Memo to Democrats: What's the rush?

Memo to Democrats: What's the rush?
© Greg Nash

Last  week, a lawyer for Lev Parnas, an associate of Rudy GiulianiRudy GiulianiLawyer for accused Capitol rioter says client had 'Foxitis,' 'Foxmania' Giuliani lays off staffers: report The Hill's Morning Report - Presented by Emergent BioSolutions - Facebook upholds Trump ban; GOP leaders back Stefanik to replace Cheney MORE who has been indicted for violating federal campaign finance laws, told The Daily Beast that his client was willing to testify to Congress that Devin NunesDevin Gerald NunesMcCarthy unveils House GOP task forces, chairs Former GOP operative installed as NSA top lawyer resigns Sunday shows preview: Russia, US exchange sanctions; tensions over policing rise; vaccination campaign continues MORE, the ranking Republican on the House Intelligence Committee, asked former Ukrainian Prosecutor General Viktor Shokin to dig up dirt on the Bidens. At about the same time, a State Department response to a nonprofit’s Freedom of Information Act request revealed that Secretary Mike Pompeo had contacts with Giuliani just prior to the firing of Ambassador Maria Yovanovich for largely-discredited accusations. And former National Security Adviser John Bolton, irked that the White House might have suppressed his Twitter account, hinted he might be ready to tell his “backstory.” On Monday, Federal Judge Kentaji Brown Jackson dismissed as “fiction” the claims of the Trump administration that presidential advisers are immune from being compelled to discuss their official duties and ordered former White House counsel Don McGahn to testify to Congress.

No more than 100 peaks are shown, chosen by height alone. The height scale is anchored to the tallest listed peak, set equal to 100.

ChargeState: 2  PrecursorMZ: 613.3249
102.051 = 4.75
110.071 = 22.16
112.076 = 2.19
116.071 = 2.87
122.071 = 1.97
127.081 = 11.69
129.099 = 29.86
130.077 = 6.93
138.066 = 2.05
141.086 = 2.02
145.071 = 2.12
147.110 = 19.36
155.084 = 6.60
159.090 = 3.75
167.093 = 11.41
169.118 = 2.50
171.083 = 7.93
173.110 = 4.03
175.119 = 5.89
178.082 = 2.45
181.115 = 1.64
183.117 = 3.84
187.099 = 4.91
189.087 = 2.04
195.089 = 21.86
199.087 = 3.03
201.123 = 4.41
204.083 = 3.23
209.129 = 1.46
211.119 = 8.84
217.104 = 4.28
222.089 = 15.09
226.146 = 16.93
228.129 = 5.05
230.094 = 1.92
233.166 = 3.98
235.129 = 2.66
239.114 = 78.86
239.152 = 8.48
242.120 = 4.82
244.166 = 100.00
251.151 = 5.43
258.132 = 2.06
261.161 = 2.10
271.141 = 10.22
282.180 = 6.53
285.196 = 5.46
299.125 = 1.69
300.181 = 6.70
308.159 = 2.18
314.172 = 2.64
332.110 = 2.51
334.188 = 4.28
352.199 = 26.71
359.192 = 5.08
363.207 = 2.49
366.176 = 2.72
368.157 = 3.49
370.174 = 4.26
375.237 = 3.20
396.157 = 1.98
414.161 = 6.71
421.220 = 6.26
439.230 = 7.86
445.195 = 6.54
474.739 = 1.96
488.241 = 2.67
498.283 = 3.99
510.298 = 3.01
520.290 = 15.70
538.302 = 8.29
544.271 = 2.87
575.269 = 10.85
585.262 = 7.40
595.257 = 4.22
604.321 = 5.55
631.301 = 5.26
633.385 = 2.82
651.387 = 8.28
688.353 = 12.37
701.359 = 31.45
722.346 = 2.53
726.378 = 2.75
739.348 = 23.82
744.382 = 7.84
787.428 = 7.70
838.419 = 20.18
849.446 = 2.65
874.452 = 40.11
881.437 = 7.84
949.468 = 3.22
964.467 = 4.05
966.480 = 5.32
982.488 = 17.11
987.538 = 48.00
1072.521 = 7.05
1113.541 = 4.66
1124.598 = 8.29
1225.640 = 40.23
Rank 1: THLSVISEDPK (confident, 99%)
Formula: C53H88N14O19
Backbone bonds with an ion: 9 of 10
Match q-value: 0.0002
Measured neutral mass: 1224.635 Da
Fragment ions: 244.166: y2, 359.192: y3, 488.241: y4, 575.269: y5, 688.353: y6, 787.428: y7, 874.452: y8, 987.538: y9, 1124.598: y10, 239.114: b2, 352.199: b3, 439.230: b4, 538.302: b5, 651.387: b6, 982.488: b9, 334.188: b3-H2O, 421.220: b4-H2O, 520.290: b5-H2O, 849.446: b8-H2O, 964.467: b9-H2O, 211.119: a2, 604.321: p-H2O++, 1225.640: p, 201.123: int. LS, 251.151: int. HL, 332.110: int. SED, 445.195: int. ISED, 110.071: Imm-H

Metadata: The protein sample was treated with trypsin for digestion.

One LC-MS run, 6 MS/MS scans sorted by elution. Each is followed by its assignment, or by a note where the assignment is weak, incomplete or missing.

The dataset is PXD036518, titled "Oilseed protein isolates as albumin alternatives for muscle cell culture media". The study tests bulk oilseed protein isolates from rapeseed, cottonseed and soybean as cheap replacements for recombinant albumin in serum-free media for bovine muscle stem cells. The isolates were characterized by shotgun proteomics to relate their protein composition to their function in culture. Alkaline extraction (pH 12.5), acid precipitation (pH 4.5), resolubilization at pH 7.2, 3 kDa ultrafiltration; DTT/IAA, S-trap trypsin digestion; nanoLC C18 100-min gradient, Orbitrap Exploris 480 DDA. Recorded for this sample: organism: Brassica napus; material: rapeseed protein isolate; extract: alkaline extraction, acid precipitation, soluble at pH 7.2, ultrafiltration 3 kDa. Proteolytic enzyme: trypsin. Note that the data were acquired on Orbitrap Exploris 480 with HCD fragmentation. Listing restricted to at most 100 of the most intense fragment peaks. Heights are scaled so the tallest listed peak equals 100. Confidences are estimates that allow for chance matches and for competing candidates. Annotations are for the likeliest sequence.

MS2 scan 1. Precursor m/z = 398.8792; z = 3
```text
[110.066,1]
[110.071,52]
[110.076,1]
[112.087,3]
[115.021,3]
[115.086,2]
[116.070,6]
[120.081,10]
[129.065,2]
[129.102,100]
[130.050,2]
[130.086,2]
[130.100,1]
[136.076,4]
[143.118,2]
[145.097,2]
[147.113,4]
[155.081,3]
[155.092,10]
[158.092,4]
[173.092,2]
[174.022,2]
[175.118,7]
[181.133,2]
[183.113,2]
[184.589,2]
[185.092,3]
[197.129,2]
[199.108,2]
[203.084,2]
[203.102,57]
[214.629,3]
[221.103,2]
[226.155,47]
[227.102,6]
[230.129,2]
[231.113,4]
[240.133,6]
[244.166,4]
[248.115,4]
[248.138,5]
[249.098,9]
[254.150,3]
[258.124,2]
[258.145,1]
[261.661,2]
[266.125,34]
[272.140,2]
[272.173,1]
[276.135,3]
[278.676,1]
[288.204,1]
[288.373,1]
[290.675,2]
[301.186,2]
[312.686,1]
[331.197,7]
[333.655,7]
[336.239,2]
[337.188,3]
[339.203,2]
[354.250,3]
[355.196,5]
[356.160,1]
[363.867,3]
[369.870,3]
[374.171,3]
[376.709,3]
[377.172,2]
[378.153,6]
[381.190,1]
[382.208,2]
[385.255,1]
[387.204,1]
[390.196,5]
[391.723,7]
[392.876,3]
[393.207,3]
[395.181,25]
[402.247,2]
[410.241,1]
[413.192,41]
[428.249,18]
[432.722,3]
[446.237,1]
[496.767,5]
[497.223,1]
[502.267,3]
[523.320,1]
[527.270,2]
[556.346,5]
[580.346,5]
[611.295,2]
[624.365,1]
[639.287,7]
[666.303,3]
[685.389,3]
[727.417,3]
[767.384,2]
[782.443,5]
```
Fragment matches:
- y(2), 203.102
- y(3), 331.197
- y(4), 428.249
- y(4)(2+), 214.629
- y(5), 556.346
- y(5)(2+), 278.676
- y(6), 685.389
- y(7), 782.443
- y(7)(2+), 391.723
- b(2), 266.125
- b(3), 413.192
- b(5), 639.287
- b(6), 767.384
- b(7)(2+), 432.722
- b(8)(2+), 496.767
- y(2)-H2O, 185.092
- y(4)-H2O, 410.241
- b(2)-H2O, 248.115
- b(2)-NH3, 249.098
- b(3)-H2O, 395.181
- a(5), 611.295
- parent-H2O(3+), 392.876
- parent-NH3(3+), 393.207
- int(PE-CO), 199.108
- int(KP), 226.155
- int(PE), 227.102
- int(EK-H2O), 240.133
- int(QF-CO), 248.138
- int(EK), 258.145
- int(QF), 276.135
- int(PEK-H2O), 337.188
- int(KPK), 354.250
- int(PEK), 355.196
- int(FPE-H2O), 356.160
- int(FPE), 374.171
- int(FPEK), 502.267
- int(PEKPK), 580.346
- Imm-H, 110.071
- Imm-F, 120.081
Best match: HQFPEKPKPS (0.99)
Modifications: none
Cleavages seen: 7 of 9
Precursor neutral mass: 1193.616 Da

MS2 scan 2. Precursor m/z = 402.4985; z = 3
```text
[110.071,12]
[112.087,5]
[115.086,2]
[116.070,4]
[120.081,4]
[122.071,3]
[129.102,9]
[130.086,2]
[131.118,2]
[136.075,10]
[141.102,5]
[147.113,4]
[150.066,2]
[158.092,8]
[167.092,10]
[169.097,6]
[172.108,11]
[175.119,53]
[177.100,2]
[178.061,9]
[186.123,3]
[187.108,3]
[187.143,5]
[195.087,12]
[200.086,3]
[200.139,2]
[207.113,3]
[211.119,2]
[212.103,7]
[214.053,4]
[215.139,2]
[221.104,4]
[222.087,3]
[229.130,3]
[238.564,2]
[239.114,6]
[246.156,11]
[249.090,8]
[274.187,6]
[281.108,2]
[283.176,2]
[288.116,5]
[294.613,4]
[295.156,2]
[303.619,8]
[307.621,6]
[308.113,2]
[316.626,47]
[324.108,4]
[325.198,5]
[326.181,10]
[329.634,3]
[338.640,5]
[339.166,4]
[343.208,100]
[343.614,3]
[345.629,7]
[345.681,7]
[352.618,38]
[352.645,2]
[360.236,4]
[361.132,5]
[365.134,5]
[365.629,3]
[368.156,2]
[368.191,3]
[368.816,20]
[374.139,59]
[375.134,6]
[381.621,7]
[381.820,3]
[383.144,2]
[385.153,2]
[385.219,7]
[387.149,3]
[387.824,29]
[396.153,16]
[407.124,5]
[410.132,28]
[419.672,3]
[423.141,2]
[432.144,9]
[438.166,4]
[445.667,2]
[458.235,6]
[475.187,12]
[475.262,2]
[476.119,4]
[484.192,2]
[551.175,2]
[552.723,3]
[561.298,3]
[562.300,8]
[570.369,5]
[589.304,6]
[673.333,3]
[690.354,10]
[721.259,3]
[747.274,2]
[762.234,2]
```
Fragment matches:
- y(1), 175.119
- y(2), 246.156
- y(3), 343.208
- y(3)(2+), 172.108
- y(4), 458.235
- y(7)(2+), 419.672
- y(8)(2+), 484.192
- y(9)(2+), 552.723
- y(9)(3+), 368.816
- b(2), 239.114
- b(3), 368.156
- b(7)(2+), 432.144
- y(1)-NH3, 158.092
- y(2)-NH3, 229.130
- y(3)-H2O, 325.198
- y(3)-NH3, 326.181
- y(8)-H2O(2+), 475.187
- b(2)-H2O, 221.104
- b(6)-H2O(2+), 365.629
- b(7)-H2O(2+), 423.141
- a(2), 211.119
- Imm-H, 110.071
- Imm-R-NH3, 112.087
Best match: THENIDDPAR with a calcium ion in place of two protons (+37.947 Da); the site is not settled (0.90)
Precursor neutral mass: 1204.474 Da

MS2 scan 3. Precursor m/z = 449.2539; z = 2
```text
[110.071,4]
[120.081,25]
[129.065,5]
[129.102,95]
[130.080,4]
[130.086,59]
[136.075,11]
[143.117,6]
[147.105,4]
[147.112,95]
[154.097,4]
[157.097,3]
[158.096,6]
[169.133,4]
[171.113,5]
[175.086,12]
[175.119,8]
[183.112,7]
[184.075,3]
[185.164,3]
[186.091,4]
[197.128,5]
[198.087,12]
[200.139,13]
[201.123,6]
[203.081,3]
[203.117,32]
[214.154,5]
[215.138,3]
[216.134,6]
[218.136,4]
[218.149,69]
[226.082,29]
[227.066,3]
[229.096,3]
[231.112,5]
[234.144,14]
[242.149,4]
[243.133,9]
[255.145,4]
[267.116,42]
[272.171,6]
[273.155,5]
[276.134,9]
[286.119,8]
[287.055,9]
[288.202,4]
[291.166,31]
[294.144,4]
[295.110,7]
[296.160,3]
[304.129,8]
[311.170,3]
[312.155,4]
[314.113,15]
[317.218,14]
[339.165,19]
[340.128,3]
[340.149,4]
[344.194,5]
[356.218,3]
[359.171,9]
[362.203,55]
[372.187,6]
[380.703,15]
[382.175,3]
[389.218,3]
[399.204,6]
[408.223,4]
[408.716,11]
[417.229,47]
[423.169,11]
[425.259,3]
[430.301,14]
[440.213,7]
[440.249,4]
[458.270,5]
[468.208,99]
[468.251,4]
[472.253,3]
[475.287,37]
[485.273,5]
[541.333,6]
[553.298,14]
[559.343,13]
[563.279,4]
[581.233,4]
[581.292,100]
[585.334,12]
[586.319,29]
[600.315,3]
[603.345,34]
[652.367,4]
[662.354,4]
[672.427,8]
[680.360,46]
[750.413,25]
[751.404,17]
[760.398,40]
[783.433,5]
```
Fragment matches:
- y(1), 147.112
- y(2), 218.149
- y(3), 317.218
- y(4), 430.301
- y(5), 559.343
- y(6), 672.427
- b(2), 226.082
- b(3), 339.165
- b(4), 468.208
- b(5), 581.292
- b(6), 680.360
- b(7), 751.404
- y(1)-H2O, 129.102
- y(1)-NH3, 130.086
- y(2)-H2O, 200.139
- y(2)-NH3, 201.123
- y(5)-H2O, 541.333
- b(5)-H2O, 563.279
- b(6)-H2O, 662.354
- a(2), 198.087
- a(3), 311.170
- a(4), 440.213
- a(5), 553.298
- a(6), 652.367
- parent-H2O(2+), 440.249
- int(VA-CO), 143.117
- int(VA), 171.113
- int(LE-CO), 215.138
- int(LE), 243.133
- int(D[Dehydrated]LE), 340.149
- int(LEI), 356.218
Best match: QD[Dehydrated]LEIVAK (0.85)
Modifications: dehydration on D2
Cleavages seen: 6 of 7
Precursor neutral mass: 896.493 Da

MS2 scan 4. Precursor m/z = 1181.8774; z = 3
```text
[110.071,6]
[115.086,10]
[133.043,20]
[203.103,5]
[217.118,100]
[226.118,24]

These news items, which are not surprising and may not be all that important, serve to remind us that many more shoes relevant to the impeachment investigation are likely to drop  — and that raises an important question: “Why do House Democrats — including Intelligence Committee Chairman Adam SchiffAdam Bennett SchiffTrump backs Stefanik to replace Cheney Gender politics hound GOP in Cheney drama Senate Intel vows to 'get to the bottom' of 'Havana syndrome' attacks MORE (D-Calif.) — seem intent on plunging ahead now with articles of impeachment?

To be sure, the Intelligence Committee’s hearings produced plenty of evidence of a quid pro quo bribe: a meeting at the White House for Ukrainian President Volodymyr Zelensky as well as release of a military aid package for Ukraine in exchange for a public announcement of an investigation of the Bidens. The House leadership, moreover, is reluctant to interfere with the Democratic presidential primaries and caucuses that begin in Iowa and New Hampshire in February. Chastened by the muddled outcome of the Mueller probe, many Democrats — with good reason — want to keep the storyline of the impeachment trial simple.


We think this rush to judgement is a mistake — and that an announcement of a pause in the investigation would be plausible, principled, and politically advantageous. Here are four reasons that support our argument: